If a gene editing technique could be utilized to knock out genes known to cause life-threatening diseases, would you find yourself facing a moral dilemma, wondering if it was the right thing to do? What if a gene editing technique could be utilized to design a baby to have green eyes and black hair, or superior intelligence? For many people, the first question poses only a small or no moral dilemma at all, while the second may present them with a much more significant one.
As the head of the division of medical ethics at the New York University School of Medicine in New York City, Arthur Caplan has been involved in the field of bioethics for many years, but only in more recent years has he been faced with a need to consider these questions. In addition to exploring the bioethics of genetic engineering, he discusses his perspective on vaccines, issues concerning the control and protection of genetic information, and health care costs.
Tune in for all the details and find him on Twitter at @ArthurCaplan.
Richard Jacobs: Hello, this is Richard Jacobs with the future tech and future tech health podcast. I have Arthur Caplan. He is the head of the division of medical ethics at the NYU School of medicine in New York City. So, Arthur thank you for being here.
Arthur Caplan: Thanks for having me.
Richard Jacobs: It looks like you had a long history in bioethics and ethics as it relates to medicine and various procedures. What’s your current work or your current study focused on?
Arthur Caplan: Well, one of the things paying close attention to right now is developments in genetics, particularly the emergence of genetic engineering of cells, human embryos, animal cells. That’s a very hot topic. A lot of benefits coming in terms of therapies and cures for genetic diseases, but many, many ethical questions and dilemmas. Certainly paying attention to the high cost of health care. Why medical cost out of control and what can we do about that? And I have a keen interest in vaccines and is probably many listeners know. There’s been a lot of arguing lately about mandating vaccination and outbreaks of smallpox and so on.
Richard Jacobs: If you don’t mind, maybe we can start with vaccines. I know there are anti-vaccine people and then there’s a lot of back and forth, but what about mandating people get vaccines for certain things like smallpox. I had seen like a Ted video on it, that is something called the herd immunity that’s required in order to STEM the spread of things like smallpox. Can you go into what’s involved and the required vaccinations?
Arthur Caplan: So in order to really get the maximum benefit from vaccination, you need to secure a high rate of participation. And the reason that so is even though the vaccine isn’t a hundred percent effective in everybody, so you could have a lot of folks getting vaccinated, but they still could get measles, maybe two or 3% of them. But if everybody vaccinates the ability of the smallpox virus to jump from person to person is greatly diminished. So probably you’re talking about watching for 95, 96% participation rates to really do the best job and preventing measles outbreaks. And that’s what we call herd immunity. It’s also dangerous to have pockets of people say a particular religious group doesn’t want to vaccinate. They all live together in the same town. Not only are they putting each other at risk, but outbreaks can occur there. They can pick up steam and spread out fast if vaccination rates are high. So I do favor some forms of mandatory vaccination. I’ll give you two examples. One is for kid’s measles, going back to school, I would vaccinate every kid except for those who medically have a known problem that either makes them not able to respond to vaccines or might put them at greater risk of a health consequence. Getting a reaction to say to egg protein or something like that. Vaccines are very safe. They don’t cause autism. But there are people who do get reactions. So you want to minimize that. And doctors can exempt people, but not religious exemptions. Those philosophical objections not, I don’t like it not, I don’t want to. Putting the whole population at risk of getting measles when spreading measles is a too big danger. So I think people have to give up some of theirs, if you will, freedom in order to protect everybody else. And one more point, remember there are a lot of kids out there and adults who have diseases. Say they have HIV or they got an organ transplant or they’re getting cancer therapy. They can’t vaccinate, their immune systems are weak. The only way to protect them against measles is for everybody else to vaccinate. So they don’t spread it.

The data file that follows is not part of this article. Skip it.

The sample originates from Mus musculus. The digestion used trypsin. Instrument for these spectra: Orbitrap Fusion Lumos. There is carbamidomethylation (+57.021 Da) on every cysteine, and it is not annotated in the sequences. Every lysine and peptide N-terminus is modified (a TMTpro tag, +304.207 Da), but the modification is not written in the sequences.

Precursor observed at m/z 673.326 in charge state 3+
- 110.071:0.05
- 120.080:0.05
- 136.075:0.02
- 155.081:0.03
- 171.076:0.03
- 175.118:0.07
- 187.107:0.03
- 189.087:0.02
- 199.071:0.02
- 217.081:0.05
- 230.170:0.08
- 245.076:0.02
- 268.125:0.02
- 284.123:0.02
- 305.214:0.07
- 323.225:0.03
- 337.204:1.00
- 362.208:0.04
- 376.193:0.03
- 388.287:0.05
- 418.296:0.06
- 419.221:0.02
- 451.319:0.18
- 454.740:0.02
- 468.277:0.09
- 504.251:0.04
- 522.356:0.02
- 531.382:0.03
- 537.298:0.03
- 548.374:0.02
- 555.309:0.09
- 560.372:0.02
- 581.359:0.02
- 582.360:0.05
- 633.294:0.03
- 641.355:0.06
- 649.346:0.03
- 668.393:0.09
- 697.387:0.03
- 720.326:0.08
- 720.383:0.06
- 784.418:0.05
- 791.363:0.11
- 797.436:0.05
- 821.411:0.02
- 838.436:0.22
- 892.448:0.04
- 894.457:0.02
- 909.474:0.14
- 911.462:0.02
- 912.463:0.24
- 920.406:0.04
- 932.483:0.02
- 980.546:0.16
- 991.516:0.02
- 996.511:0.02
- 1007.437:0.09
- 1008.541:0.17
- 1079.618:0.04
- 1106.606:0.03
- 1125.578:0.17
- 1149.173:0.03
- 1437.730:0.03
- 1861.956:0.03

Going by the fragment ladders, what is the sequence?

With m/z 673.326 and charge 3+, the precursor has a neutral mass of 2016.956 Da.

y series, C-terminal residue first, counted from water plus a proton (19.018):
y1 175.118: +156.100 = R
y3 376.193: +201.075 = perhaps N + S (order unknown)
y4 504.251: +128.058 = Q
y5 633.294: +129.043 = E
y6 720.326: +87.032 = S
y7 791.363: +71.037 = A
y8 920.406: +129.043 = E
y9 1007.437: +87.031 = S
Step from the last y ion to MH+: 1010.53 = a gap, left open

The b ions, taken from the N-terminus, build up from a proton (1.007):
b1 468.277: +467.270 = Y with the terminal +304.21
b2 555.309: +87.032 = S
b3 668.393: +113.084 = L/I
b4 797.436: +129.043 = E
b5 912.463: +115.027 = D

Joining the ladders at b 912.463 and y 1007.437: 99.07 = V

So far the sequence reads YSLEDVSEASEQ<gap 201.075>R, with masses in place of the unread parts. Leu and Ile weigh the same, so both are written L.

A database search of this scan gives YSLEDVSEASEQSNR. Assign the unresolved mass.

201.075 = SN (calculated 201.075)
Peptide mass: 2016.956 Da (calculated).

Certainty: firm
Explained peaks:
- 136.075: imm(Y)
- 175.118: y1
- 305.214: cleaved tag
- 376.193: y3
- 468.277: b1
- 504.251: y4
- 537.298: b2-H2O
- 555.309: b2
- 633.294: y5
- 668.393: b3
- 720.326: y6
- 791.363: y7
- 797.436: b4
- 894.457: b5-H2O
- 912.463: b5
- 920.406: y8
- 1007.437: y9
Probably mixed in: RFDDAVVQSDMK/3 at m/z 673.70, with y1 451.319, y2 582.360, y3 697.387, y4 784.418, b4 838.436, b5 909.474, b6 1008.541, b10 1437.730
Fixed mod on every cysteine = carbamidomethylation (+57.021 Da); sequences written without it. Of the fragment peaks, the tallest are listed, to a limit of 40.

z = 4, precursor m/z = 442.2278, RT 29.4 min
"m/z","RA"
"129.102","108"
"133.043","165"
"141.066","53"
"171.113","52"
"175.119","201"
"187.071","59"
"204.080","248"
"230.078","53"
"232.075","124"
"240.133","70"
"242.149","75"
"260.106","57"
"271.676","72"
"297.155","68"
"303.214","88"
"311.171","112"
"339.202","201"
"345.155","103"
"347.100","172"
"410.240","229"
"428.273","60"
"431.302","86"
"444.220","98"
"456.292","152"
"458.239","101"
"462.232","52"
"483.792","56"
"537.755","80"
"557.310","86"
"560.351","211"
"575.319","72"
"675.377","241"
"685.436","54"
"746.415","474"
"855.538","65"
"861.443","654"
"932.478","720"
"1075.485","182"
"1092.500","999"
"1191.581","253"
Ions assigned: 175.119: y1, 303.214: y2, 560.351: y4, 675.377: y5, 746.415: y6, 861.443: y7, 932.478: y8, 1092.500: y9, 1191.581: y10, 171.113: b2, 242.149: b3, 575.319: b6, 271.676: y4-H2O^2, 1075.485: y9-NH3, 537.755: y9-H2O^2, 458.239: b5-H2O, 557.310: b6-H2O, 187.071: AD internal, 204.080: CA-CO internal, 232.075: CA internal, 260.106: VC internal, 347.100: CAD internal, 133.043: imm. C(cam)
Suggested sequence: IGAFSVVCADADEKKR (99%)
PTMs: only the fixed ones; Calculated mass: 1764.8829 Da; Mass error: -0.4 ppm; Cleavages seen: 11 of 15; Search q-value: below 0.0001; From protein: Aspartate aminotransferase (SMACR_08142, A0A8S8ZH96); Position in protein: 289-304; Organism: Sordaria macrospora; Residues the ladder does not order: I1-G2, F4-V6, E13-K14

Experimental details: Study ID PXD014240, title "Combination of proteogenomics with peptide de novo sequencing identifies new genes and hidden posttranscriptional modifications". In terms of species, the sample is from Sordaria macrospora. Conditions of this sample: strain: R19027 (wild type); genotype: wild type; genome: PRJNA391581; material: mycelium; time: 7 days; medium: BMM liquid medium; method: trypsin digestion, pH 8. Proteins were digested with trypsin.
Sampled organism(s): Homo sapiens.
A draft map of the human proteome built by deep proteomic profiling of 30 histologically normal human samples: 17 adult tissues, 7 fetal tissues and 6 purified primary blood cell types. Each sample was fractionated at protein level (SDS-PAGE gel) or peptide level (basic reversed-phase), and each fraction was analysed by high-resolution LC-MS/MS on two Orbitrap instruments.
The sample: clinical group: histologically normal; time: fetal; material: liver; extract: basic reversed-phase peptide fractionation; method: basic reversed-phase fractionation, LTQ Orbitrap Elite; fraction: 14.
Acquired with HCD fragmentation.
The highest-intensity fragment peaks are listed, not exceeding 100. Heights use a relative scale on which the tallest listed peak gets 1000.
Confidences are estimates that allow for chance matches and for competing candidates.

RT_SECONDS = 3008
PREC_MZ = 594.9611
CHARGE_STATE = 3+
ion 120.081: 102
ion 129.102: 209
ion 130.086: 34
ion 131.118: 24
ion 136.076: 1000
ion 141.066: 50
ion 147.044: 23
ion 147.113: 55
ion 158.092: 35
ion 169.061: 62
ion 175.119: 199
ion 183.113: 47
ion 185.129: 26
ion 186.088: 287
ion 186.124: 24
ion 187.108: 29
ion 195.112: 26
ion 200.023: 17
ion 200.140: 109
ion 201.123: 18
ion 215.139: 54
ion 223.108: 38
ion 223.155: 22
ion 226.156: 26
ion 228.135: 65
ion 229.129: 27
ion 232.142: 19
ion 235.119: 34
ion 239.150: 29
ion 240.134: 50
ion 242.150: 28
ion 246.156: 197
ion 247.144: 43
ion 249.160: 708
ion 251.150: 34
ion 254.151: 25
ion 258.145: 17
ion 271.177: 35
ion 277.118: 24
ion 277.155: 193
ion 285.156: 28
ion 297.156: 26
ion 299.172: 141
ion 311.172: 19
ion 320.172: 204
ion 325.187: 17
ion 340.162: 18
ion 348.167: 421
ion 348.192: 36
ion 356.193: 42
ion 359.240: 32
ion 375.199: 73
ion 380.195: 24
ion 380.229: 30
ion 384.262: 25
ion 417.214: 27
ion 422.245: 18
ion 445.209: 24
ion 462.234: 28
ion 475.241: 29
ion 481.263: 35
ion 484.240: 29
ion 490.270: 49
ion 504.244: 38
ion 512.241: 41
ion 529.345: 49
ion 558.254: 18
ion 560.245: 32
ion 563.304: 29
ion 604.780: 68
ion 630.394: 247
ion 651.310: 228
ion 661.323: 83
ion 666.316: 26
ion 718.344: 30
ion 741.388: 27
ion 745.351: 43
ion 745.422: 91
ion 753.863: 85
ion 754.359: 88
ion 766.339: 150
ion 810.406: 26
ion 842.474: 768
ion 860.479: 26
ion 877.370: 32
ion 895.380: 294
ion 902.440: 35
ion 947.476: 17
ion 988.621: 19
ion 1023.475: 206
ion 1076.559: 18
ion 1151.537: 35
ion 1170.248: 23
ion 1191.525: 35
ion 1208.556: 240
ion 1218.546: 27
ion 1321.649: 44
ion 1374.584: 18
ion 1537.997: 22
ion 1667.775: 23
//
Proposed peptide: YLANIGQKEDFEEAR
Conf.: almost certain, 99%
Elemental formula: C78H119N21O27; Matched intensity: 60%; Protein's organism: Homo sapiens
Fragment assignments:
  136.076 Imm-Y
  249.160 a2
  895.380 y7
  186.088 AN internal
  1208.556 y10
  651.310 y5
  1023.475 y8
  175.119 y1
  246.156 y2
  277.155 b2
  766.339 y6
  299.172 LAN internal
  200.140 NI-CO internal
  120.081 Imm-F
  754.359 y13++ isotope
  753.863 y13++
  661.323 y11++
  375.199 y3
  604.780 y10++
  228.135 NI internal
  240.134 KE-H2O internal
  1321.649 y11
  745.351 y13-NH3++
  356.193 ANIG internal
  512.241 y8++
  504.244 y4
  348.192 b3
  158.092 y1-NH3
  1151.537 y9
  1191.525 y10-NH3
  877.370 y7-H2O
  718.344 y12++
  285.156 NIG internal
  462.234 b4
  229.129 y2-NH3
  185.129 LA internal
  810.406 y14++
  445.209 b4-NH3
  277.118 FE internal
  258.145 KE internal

Richard Jacobs: If someone gets vaccinated, can they still acquire enough measles to pass on to someone else even though they themselves may not get sick.
Arthur Caplan: You could be a carrier and here’s how that might happen. You might be infected just a few days before the time that you get your shot. And if that happened, you could still be spreading the disease even though your symptoms may not be bad yourself. You might be able to spread it to others.
Richard Jacobs: Okay. But once you’ve been vaccinated, you cannot be a carrier, not enough will build up in your system.
Arthur Caplan: Basically, once you’re vaccinated, your body is going to kill off the viruses that are in your body. So you can’t really spread them. But remember, you could get the disease a few days before and not be aware of it. That’s really one of the problems we have when people say, hey, you know, I got vaccinated and then I still got the measles. Well, or the flu or whatever. Sometimes it’s because you got the shot just as you were getting the disease.
Richard Jacobs: I remember I had my measles mumps rubella. What about the flu? Flu seems to have so many strains and it changes every year. Is that a smart thing to vaccinate for that or no?